Karoo National Park

The Great Karoo, which covers much of South Africa’s western and central interior, is an arid region, rich in drought resistant plant and animal life. Since being settled by European stock farmers in the early 1700’s, large game was systematically eradicated from the area; the last lions for instance disappearing from the region in the 1820’s. In what is today the Karoo National Park, visitors will notice the rock-traps built to catch predators like brown hyena and leopard, with an easily accessible example right inside the rest camp, between the camping area and chalets. The Park came about when, in the 1970’s, the National Parks Board (today SANParks) and interested NGO’s realised that there was very little of the Karoo being formally protected and started looking for a suitable area to be proclaimed a National Park. Eventually a site just outside the town of Beaufort-West was decided upon, and officially proclaimed the Karoo National Park, 17,706 hectares in extent, in September 1979.

The Karoo’s history goes back much further than that though. Around 255-million years ago, the area was lush and covered in swamps, and sediments laid down then are today a rich source of fossils. This fascinating world is made accessible to the park’s visitors along the short (400m), paved Fossil Trail near the reception complex.

Since its proclamation, additional land was acquired and incorporated, and today the Karoo National Park covers an extensive area of 88,133 hectares. The peaks of the Nuweveld Mountains rise to over 1,900m above sea level, though most of the plains lie at and average of 850m above sea level. This is a harsh environment, with an average annual rainfall of just over 200mm (most of which falls in summer), winter temperatures dropping as low as -15°C (with frost and snowfall a common occurence) and summer temperatures soaring to over 40°C. Most of the vegetation consists of hardy grasses and woody shrubs, with extensive stands of thorny trees along the dry river courses, and about 864 recorded plant species!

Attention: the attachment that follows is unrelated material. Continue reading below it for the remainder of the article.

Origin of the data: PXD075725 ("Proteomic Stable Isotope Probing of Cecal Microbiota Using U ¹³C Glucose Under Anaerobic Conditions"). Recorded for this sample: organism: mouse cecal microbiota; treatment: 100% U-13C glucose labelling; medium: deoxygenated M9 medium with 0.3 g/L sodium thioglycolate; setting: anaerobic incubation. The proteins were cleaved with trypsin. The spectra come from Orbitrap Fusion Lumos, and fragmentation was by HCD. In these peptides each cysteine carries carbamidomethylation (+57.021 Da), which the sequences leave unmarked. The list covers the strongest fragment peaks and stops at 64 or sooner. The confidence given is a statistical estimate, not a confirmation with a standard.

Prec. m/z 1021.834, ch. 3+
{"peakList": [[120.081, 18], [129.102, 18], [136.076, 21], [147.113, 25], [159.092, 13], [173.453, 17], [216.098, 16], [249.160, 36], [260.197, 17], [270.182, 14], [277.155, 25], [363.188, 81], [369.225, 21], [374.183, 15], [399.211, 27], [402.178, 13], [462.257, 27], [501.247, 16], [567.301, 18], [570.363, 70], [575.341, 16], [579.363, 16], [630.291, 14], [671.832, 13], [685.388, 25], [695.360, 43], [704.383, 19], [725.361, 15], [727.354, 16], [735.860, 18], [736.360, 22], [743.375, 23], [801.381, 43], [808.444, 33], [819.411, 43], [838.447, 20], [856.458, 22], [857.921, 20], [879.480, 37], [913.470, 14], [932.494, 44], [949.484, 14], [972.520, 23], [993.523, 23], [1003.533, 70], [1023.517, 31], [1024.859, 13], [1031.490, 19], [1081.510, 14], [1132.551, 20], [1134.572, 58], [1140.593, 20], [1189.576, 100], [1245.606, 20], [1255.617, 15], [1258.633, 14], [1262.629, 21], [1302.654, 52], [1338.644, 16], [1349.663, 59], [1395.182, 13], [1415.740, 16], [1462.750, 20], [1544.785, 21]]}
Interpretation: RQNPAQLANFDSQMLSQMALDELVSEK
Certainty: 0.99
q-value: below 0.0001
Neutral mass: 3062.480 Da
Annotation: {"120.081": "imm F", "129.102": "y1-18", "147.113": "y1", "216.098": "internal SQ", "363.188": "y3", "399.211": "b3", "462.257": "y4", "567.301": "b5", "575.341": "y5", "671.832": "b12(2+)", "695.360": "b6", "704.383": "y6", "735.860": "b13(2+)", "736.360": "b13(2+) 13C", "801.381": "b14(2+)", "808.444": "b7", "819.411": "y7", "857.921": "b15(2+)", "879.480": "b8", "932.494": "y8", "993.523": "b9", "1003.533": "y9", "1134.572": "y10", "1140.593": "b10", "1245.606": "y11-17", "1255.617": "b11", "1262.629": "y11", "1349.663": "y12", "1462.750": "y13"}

After it was proclaimed, several species of animals that occurred here naturally were reintroduced, the most notable of which are over 700 Cape Mountain Zebra, Buffalo, Black Rhino and Lion. Today, the Park protects 62 species of mammal, 63 reptile species (including 5 kinds of tortoise), 10 kinds of amphibians and even a single species of indigenous fish, the Chubbyhead Barb.

More than 200 bird species have been recorded inside the Karoo National Park, several of which are endemic to this arid landscape.

For birdwatchers especially, the birdhide situated on the edge of the camp overlooking a reed-fringed waterhole is a real boon.

Overnight visitors have a choice of camping and accommodation (with breakfast included) available in the award-winning rest camp, which was opened in 1989. The camp also has a restaurant and little shop, as well as a very popular swimming pool. Near the campsite an old barn has been converted into an information centre, with interesting displays on the history of the Karoo and the National Park that carries its name. Two picnic sites, at Bulkraal and Doornhoek, cater to the needs of day visitors. Afsaal and Embizweni are more rustic cottages located along the Park’s extensive network of 4×4 trails. Visitors with less rugged vehicles are able to drive in comfort along the delightfully named Potlekkertjie and Lammertjiesleegte Loops, and the spectacular Klipspringer Pass.

The Karoo National Park was the first destination of our recent December 2017 holidays. It is a drive of roughly 1,000 km from our home in Pretoria to the Park’s entrance gate, conveniently located along the N1 highway about 6km south of Beaufort-West. The nearest international airport is in Cape Town, about 500km to the southwest.




20 thoughts on “Karoo National Park

  1. Pingback: Summertide Diary: Departing the Karoo | de Wets Wild

  2. Pingback: Summertide Diary: Exploring the Karoo | de Wets Wild

  3. Pingback: Summertide Diary: Arriving in the Karoo | de Wets Wild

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